Table of Contents
2.0 The Gap between M2/GDP and Financial Assets Value/GDP Ratio
3.0 Government Bond Market
4.0 Capital Market in China
5.0 Monetary Market
6.0 Banking Industry
7.0 Foreign Exchange Market and Convertibility of RMB
8.0 Observations and Discussions
8.1 Interbank interest rates
8.2 Problems with credit rationing
Money market refers to the market where financial institutions make transactions of short-term financial instruments for short-term financing and liquidity management. China’s money market is mainly made up of interbank funding market and bond repurchase agreement market commonly referred to as repo market .
Some scholars argue that China’s financial liberalization remains incomplete as the behaviour of short-term market-determined interest rates is influenced by regulated rates. This paper argues that to have integrity of the market China should further liberalize its retail interest rates to allow all interest rates to better reflect liquidity conditions and the scarcity of capital.
At present, the relevant research of the term structure of interest rates of China is mostly directed against a certain specific market or a certain specific method, lacking market integrality. For constructing a systemic, scientific term structure of interest rate of China, respective term structure of interest rate is deduced from the treasury bond market, bank deposit market, inter-bank borrowing market, bank repo market, and RMB interest rate swap market. And then according to different weights, a synthesized term structure of interest rate of China is constructed out. Finally, empirical research is carried on by use of this method. Empirical results show that the method is better than the traditional methods, and the synthesized term structure curve of interest rate by the method is between various kinds of term structure curves by the traditional methods, reflecting the situation and information of each market on the whole.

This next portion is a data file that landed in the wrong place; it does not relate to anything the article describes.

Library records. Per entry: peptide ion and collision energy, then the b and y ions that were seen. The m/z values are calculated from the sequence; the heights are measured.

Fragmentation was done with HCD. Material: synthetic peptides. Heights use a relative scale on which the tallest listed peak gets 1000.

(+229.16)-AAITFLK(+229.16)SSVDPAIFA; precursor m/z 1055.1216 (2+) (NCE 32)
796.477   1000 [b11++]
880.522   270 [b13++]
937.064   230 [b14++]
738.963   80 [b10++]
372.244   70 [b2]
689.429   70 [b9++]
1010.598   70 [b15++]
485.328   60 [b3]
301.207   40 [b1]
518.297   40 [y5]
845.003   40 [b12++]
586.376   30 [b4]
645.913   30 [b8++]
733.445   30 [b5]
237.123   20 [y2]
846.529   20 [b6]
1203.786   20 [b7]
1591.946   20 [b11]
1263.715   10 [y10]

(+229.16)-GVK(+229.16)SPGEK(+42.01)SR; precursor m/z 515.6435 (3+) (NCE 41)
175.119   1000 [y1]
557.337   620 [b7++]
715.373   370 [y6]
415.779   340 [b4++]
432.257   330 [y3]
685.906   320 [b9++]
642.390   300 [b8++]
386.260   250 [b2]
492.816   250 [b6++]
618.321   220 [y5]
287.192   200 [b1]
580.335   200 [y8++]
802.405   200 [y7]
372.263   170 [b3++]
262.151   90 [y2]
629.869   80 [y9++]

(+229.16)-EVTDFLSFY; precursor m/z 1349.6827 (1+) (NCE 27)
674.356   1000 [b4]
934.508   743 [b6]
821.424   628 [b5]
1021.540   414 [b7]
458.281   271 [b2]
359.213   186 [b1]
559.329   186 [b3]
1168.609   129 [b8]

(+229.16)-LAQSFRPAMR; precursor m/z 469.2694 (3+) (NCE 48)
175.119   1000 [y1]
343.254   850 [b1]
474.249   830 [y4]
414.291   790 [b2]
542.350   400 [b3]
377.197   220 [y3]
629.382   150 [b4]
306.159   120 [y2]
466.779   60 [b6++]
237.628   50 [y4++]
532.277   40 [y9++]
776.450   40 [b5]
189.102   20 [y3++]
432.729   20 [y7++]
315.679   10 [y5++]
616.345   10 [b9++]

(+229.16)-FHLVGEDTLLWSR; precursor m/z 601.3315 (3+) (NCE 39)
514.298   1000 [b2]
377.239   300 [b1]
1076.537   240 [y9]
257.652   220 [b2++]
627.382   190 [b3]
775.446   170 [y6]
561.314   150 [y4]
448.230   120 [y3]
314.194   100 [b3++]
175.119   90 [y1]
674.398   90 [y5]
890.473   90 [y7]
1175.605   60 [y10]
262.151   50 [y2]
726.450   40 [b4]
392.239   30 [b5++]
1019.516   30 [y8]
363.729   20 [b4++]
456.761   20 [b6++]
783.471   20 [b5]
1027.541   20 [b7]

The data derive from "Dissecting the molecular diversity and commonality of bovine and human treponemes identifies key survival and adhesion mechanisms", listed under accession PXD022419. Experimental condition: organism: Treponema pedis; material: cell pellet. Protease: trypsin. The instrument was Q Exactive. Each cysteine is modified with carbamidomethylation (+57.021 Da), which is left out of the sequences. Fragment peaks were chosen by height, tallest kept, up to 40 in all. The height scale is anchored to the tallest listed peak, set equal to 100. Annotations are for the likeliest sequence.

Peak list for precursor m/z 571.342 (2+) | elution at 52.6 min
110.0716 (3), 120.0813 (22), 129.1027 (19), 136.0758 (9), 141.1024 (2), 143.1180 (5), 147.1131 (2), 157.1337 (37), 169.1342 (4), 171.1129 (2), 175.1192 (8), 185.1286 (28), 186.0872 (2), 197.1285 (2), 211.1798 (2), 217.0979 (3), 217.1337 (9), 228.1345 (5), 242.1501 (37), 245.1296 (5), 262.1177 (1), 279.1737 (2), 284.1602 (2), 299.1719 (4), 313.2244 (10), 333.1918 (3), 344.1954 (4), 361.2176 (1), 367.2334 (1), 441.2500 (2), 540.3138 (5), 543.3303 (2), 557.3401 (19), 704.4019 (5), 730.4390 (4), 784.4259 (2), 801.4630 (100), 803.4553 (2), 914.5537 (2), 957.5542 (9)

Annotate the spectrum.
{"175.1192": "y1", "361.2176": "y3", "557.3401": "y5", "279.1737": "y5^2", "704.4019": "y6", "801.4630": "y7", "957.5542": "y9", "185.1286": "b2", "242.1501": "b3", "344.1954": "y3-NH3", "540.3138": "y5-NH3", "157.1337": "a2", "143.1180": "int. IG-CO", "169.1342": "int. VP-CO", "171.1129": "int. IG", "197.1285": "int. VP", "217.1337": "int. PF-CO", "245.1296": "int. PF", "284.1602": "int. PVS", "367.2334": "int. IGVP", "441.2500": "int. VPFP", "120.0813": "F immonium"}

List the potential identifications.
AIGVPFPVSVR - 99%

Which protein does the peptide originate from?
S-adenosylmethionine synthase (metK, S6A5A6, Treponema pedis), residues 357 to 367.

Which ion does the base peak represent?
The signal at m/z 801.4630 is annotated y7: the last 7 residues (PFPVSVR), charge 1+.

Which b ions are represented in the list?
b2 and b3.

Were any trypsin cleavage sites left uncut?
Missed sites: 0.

Since the market-oriented economic reform in 1978, China has entered into a stage of financial deregulation and liberalization. With the growth of the national economy and change of national income structure, China’s finance has increased rapidly, which brought great changes in the financial structure. In 1978, broad money (M2) balance was near RMB150 billion yuan. By the end of 2001, broad money balance was up to RMB16000 billion yuan, an increase of over 100 times in the past twenty years.
Money market refers to the market where financial institutions make transactions of short-term financial instruments for short-term financing and liquidity management. China’s money market is mainly made up of interbank funding market and bond repurchase agreement market, commonly referred to as repo market.